Two boys. One can’t remember. The other can’t forget.
[Note: This film may be a trigger to some due to its dark subject matter.]
“Mysterious Skin” is a brilliantly directed film that gives an honest glimpse into darkness. Based on the novel by Scott Heim of the same name, the plot balances between the lives of two adolescent boys who were victims of child abuse years earlier and how both of their lives were affected. Director Gregg Araki adapted the novel and pieced this film together in such a manner that the viewer can truly understand the past that connects the two boys. I’ve had this film in my collection for a while, but I only recently read the novel it is based upon. Additionally, while rewatching the film, I was reminded that it is not a film most people will watch more than once. “Mysterious Skin” can be a difficult film to watch, partly due to the subject matter alone, but also because of how Gregg Araki has pieced it together perfectly.
Synopsis of “Mysterious Skin”
“Mysterious Skin” starts off with an eerily music while out of focus colours fall all over the screen. Slowly the camera pans downward and focuses so that we see it’s actually cereal falling over a young boy’s head. Then a sudden blackout, and we hear a voiceover as teenage Brian (Brady Corbet) begins to tell his story of how he lost 5 hours of his life when he was 8 years old. It’s simple, abrupt, and quickly sets the tone for the film. During this sequence of flashback scenes, we watch how Brian is found by his sister with a bloody nose. We watch as a concerned mother cleans up and takes care of a traumatized young boy while his dad appears not to care. Brian mentions how it was after that unknown incident when he started having random nosebleeds and blackouts. While watching television, the screen turns fuzzy while a blue light descends upon the house. Brian, his mom, and his sister step outside and watch what appears to be a UFO landing. Blackout.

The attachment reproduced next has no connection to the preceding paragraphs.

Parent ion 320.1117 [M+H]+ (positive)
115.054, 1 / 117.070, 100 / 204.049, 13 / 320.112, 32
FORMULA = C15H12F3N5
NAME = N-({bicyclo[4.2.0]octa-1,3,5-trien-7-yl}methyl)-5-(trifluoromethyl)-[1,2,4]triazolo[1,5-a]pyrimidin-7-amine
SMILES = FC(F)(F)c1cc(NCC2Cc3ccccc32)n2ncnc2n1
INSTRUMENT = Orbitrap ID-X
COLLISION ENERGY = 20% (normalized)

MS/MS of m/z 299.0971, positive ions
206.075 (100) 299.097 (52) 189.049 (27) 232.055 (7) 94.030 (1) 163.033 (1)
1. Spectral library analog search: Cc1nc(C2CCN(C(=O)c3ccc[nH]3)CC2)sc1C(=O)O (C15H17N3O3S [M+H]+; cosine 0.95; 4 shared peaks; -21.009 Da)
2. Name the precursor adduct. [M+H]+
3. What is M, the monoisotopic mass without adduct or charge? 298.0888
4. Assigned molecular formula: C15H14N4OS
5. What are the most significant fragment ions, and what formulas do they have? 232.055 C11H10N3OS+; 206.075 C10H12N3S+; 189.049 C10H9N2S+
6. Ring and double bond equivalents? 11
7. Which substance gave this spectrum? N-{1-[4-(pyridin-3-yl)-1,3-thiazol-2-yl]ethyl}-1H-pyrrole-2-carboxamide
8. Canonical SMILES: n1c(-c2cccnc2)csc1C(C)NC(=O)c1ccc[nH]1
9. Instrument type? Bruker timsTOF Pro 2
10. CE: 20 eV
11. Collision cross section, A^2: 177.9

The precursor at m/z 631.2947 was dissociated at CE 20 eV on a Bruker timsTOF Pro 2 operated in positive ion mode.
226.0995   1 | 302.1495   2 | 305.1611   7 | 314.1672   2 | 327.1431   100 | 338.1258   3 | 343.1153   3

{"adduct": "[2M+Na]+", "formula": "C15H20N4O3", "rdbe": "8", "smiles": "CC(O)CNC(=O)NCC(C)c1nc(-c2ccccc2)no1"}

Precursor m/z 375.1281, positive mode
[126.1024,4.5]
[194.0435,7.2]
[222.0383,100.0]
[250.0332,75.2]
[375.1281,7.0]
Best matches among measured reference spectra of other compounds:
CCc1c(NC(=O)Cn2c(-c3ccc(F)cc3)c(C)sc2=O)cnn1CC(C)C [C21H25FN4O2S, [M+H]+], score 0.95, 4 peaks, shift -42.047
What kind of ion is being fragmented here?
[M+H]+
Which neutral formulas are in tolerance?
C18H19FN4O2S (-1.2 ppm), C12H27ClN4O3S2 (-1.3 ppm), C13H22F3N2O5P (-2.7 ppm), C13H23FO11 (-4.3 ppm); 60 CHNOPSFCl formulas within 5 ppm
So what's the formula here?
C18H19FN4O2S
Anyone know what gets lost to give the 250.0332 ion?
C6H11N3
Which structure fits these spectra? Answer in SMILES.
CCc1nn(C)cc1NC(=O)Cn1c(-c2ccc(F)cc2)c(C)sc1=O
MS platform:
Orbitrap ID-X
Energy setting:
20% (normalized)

We next see a different young boy watching something though blinds, illuminated by a light outside. Teenage Neil (Joseph Gordon-Levitt) gives his initial voiceover, talking about how he ejaculated for the first time while watching his mom and her current boyfriend having sex on their swing set. He is blunt, crass, hides nothing – and everything has a sexual tone. We see a quick glimpse of an attractive yet rugged man, before Neil ahead to his time playing little league. We quickly are shown who the man is – Neil’s coach, whom Neil quickly develops a crush for despite being only 8 years old. Neil continues his part of the story as he describes, and we watch, how the coach invited him over after their baseball games, having a house stocked with junk food and video games. We watch as an innocent young boy is groomed, after finally finding a father figure who seems to care about Neil – but a bit too much. Things quickly take a darker, sexual nature culminating with Neil laying on his back on the floor, Coach hovering over him leaning down to kiss him. Blackout. Cue extreme awkwardness as Neil’s voiceover goes into detail of how he felt afterwards, that the mess on the floor looked like a kaleidoscope had shattered. Coach tells him, creepily, how it’s ok to have liked what they did. Blackout & skip ahead to Halloween.
Brian is trick or treating with his sister, but they get separated. Suddenly, a voice calls out to Brian “I thought that was you” as a humanoid silhouette shape bathed in eerie blue light comes closer and closer. Blackout. A few hours later, Brian is returned home – just as mute and traumatized as he was that first night a few years ago; unable to remember what happened. Neil is also out trick or treating the same night, but with his new friend Wendy. The grab a different boy and light fireworks from the boys mouth. Wendy says that he’ll tattle on them, except Neil has a solution – he suddenly starts jerking off the young boy in front of Wendy before we watch his head disappear. We listen to young Neil talk to this boy as he does this, until teenage Neil’s voice kicks back in as he describes how showing this part of himself to Wendy bonded them for life.
Now we’re in current time – both Neil and Brian are teenagers. Their lives still remain separate, at least for a bit longer. Brian has started community college and continues his fascination into aliens and his potential abduction – which leads him first to Avalyn. After hearing her story on a TV special, Brian reaches out for help trying to understand if his blackouts, missing time, and bloody noses are because he was abducted himself. Even I’ll admit, Avalyn seems a bit eccentric, but her character is crucial because she helps Brian dig deeper into the details of what he does remember – such another boy from his little league team who suddenly started appearing in his dreams. As for Neil, Wendy moved to NYC leaving both Neil and their mutual friend Eric behind. Realizing that there is nothing left for him in their small town where he’s slept with every john in town, Neil decides to follow Wendy – which leaves Eric, who has an unreciprocated crush for Neil. When Eric and Neil’s mom (Elisabeth Shue) pull into their drive after putting Neil on his bus, who is standing in their drive? Brian, in search of an N. McCormick – who he tracked down from a little league photo, as Brian has a strong feeling that they both were abducted.